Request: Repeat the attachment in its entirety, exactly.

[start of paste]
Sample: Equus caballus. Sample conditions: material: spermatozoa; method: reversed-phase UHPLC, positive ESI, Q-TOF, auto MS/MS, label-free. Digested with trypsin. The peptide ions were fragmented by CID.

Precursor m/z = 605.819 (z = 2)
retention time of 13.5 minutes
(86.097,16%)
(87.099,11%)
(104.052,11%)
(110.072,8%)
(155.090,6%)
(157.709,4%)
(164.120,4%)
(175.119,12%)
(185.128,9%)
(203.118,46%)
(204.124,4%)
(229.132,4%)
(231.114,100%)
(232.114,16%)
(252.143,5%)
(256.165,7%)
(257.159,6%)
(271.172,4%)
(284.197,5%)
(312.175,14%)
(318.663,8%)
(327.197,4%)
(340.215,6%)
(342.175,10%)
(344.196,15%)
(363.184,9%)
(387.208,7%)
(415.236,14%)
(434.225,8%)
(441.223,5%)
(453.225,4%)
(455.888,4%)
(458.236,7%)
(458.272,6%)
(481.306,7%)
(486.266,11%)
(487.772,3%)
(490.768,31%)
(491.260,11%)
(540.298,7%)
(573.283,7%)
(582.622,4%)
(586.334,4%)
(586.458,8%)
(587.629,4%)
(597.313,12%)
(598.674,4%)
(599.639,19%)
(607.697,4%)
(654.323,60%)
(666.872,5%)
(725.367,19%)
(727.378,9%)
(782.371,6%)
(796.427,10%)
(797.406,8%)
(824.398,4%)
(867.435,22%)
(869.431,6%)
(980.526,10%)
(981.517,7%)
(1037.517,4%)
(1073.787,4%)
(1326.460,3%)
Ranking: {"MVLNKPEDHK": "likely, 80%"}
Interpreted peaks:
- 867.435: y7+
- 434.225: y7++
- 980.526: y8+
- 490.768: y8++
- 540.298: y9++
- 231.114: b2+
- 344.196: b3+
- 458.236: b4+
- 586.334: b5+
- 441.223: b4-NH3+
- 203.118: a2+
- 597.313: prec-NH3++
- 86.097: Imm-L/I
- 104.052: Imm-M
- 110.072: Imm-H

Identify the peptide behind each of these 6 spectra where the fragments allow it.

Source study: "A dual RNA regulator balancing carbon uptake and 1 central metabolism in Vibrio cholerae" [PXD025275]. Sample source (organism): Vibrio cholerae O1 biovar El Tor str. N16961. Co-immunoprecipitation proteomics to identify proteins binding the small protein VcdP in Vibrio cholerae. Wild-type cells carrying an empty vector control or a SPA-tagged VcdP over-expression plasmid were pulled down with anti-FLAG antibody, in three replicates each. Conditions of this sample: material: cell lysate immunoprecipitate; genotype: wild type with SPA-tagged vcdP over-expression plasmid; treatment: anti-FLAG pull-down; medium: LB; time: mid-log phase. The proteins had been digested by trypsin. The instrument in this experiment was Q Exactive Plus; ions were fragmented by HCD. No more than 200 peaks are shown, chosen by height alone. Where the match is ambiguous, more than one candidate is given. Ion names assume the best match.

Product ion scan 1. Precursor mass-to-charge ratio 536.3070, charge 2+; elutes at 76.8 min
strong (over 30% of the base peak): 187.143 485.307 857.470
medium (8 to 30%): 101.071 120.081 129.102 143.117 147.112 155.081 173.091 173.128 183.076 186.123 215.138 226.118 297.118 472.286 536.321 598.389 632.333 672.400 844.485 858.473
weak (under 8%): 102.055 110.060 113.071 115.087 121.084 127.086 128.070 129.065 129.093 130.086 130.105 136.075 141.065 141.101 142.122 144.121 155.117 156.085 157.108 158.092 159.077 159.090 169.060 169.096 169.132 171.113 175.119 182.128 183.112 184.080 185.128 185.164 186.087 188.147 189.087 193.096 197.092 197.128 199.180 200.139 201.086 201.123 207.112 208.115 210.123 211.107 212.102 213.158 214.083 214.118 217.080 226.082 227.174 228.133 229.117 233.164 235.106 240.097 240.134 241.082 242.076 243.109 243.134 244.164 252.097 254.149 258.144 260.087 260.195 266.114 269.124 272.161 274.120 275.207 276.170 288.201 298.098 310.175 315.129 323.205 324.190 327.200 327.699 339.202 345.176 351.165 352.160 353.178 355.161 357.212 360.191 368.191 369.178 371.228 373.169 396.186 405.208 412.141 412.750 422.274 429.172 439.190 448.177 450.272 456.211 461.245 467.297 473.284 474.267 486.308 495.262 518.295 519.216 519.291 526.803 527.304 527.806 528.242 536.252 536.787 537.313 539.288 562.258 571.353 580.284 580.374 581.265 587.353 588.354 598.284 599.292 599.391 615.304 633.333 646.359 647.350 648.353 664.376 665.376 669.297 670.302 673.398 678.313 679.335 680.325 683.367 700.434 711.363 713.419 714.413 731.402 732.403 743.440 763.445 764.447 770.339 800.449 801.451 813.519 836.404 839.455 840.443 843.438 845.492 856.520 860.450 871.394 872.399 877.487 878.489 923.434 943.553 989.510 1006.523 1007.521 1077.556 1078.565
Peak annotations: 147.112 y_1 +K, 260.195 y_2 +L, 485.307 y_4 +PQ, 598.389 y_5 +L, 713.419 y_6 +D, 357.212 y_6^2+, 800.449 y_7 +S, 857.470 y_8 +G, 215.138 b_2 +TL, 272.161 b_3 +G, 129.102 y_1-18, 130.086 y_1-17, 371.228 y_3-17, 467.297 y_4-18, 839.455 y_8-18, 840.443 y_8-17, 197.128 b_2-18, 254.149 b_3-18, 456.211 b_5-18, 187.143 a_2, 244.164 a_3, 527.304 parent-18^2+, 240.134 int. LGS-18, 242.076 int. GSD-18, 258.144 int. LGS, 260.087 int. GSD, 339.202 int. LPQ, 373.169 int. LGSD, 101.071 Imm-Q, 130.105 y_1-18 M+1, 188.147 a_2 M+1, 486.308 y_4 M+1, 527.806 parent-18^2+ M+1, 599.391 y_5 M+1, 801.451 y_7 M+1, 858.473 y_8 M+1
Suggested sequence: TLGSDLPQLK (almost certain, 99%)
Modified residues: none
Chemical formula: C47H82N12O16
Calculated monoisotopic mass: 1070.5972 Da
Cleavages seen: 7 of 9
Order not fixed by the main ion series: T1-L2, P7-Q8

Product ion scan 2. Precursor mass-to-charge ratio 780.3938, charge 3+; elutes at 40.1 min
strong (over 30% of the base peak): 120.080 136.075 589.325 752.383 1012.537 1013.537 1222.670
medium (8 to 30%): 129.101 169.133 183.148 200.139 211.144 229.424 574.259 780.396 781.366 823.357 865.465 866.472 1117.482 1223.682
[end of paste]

Sample: Equus caballus. Sample conditions: material: spermatozoa; method: reversed-phase UHPLC, positive ESI, Q-TOF, auto MS/MS, label-free. Digested with trypsin. The peptide ions were fragmented by CID.

Precursor m/z = 605.819 (z = 2)
retention time of 13.5 minutes
(86.097,16%)
(87.099,11%)
(104.052,11%)
(110.072,8%)
(155.090,6%)
(157.709,4%)
(164.120,4%)
(175.119,12%)
(185.128,9%)
(203.118,46%)
(204.124,4%)
(229.132,4%)
(231.114,100%)
(232.114,16%)
(252.143,5%)
(256.165,7%)
(257.159,6%)
(271.172,4%)
(284.197,5%)
(312.175,14%)
(318.663,8%)
(327.197,4%)
(340.215,6%)
(342.175,10%)
(344.196,15%)
(363.184,9%)
(387.208,7%)
(415.236,14%)
(434.225,8%)
(441.223,5%)
(453.225,4%)
(455.888,4%)
(458.236,7%)
(458.272,6%)
(481.306,7%)
(486.266,11%)
(487.772,3%)
(490.768,31%)
(491.260,11%)
(540.298,7%)
(573.283,7%)
(582.622,4%)
(586.334,4%)
(586.458,8%)
(587.629,4%)
(597.313,12%)
(598.674,4%)
(599.639,19%)
(607.697,4%)
(654.323,60%)
(666.872,5%)
(725.367,19%)
(727.378,9%)
(782.371,6%)
(796.427,10%)
(797.406,8%)
(824.398,4%)
(867.435,22%)
(869.431,6%)
(980.526,10%)
(981.517,7%)
(1037.517,4%)
(1073.787,4%)
(1326.460,3%)
Ranking: {"MVLNKPEDHK": "likely, 80%"}
Interpreted peaks:
- 867.435: y7+
- 434.225: y7++
- 980.526: y8+
- 490.768: y8++
- 540.298: y9++
- 231.114: b2+
- 344.196: b3+
- 458.236: b4+
- 586.334: b5+
- 441.223: b4-NH3+
- 203.118: a2+
- 597.313: prec-NH3++
- 86.097: Imm-L/I
- 104.052: Imm-M
- 110.072: Imm-H

Identify the peptide behind each of these 6 spectra where the fragments allow it.

Source study: "A dual RNA regulator balancing carbon uptake and 1 central metabolism in Vibrio cholerae" [PXD025275]. Sample source (organism): Vibrio cholerae O1 biovar El Tor str. N16961. Co-immunoprecipitation proteomics to identify proteins binding the small protein VcdP in Vibrio cholerae. Wild-type cells carrying an empty vector control or a SPA-tagged VcdP over-expression plasmid were pulled down with anti-FLAG antibody, in three replicates each. Conditions of this sample: material: cell lysate immunoprecipitate; genotype: wild type with SPA-tagged vcdP over-expression plasmid; treatment: anti-FLAG pull-down; medium: LB; time: mid-log phase. The proteins had been digested by trypsin. The instrument in this experiment was Q Exactive Plus; ions were fragmented by HCD. No more than 200 peaks are shown, chosen by height alone. Where the match is ambiguous, more than one candidate is given. Ion names assume the best match.

Product ion scan 1. Precursor mass-to-charge ratio 536.3070, charge 2+; elutes at 76.8 min
strong (over 30% of the base peak): 187.143 485.307 857.470
medium (8 to 30%): 101.071 120.081 129.102 143.117 147.112 155.081 173.091 173.128 183.076 186.123 215.138 226.118 297.118 472.286 536.321 598.389 632.333 672.400 844.485 858.473
weak (under 8%): 102.055 110.060 113.071 115.087 121.084 127.086 128.070 129.065 129.093 130.086 130.105 136.075 141.065 141.101 142.122 144.121 155.117 156.085 157.108 158.092 159.077 159.090 169.060 169.096 169.132 171.113 175.119 182.128 183.112 184.080 185.128 185.164 186.087 188.147 189.087 193.096 197.092 197.128 199.180 200.139 201.086 201.123 207.112 208.115 210.123 211.107 212.102 213.158 214.083 214.118 217.080 226.082 227.174 228.133 229.117 233.164 235.106 240.097 240.134 241.082 242.076 243.109 243.134 244.164 252.097 254.149 258.144 260.087 260.195 266.114 269.124 272.161 274.120 275.207 276.170 288.201 298.098 310.175 315.129 323.205 324.190 327.200 327.699 339.202 345.176 351.165 352.160 353.178 355.161 357.212 360.191 368.191 369.178 371.228 373.169 396.186 405.208 412.141 412.750 422.274 429.172 439.190 448.177 450.272 456.211 461.245 467.297 473.284 474.267 486.308 495.262 518.295 519.216 519.291 526.803 527.304 527.806 528.242 536.252 536.787 537.313 539.288 562.258 571.353 580.284 580.374 581.265 587.353 588.354 598.284 599.292 599.391 615.304 633.333 646.359 647.350 648.353 664.376 665.376 669.297 670.302 673.398 678.313 679.335 680.325 683.367 700.434 711.363 713.419 714.413 731.402 732.403 743.440 763.445 764.447 770.339 800.449 801.451 813.519 836.404 839.455 840.443 843.438 845.492 856.520 860.450 871.394 872.399 877.487 878.489 923.434 943.553 989.510 1006.523 1007.521 1077.556 1078.565
Peak annotations: 147.112 y_1 +K, 260.195 y_2 +L, 485.307 y_4 +PQ, 598.389 y_5 +L, 713.419 y_6 +D, 357.212 y_6^2+, 800.449 y_7 +S, 857.470 y_8 +G, 215.138 b_2 +TL, 272.161 b_3 +G, 129.102 y_1-18, 130.086 y_1-17, 371.228 y_3-17, 467.297 y_4-18, 839.455 y_8-18, 840.443 y_8-17, 197.128 b_2-18, 254.149 b_3-18, 456.211 b_5-18, 187.143 a_2, 244.164 a_3, 527.304 parent-18^2+, 240.134 int. LGS-18, 242.076 int. GSD-18, 258.144 int. LGS, 260.087 int. GSD, 339.202 int. LPQ, 373.169 int. LGSD, 101.071 Imm-Q, 130.105 y_1-18 M+1, 188.147 a_2 M+1, 486.308 y_4 M+1, 527.806 parent-18^2+ M+1, 599.391 y_5 M+1, 801.451 y_7 M+1, 858.473 y_8 M+1
Suggested sequence: TLGSDLPQLK (almost certain, 99%)
Modified residues: none
Chemical formula: C47H82N12O16
Calculated monoisotopic mass: 1070.5972 Da
Cleavages seen: 7 of 9
Order not fixed by the main ion series: T1-L2, P7-Q8

Product ion scan 2. Precursor mass-to-charge ratio 780.3938, charge 3+; elutes at 40.1 min
strong (over 30% of the base peak): 120.080 136.075 589.325 752.383 1012.537 1013.537 1222.670
medium (8 to 30%): 129.101 169.133 183.148 200.139 211.144 229.424 574.259 780.396 781.366 823.357 865.465 866.472 1117.482 1223.682